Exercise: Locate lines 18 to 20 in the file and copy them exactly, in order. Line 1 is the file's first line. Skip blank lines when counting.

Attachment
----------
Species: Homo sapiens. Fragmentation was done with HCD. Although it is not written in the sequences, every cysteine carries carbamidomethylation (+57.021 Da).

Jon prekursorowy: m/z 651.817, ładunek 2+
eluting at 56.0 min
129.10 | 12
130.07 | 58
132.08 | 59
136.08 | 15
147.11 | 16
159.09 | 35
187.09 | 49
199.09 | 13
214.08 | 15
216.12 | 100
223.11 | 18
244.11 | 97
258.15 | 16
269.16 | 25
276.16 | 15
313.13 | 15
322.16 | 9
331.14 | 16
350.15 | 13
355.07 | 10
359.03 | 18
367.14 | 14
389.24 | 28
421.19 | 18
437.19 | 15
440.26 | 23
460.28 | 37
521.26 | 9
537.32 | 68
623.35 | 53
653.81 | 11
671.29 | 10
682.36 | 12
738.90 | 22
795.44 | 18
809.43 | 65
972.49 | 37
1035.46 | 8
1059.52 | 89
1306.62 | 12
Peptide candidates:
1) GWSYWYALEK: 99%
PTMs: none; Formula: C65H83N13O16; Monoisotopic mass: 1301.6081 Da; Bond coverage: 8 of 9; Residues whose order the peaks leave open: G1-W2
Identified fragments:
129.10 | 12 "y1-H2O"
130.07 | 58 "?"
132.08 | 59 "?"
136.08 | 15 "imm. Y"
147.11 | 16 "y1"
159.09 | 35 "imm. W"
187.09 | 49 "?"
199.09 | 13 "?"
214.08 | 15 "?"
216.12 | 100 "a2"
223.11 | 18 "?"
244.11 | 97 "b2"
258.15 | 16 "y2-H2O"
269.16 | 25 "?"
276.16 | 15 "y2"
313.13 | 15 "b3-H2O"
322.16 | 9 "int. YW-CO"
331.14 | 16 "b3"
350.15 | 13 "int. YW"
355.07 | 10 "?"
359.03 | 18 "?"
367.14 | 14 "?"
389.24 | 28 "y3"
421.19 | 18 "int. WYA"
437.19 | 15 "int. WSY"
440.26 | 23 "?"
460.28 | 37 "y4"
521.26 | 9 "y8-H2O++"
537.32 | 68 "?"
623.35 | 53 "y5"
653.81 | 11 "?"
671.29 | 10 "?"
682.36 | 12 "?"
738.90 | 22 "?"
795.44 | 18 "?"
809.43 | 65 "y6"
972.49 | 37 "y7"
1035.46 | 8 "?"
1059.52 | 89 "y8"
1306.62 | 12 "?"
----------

276.16 | 15
313.13 | 15
322.16 | 9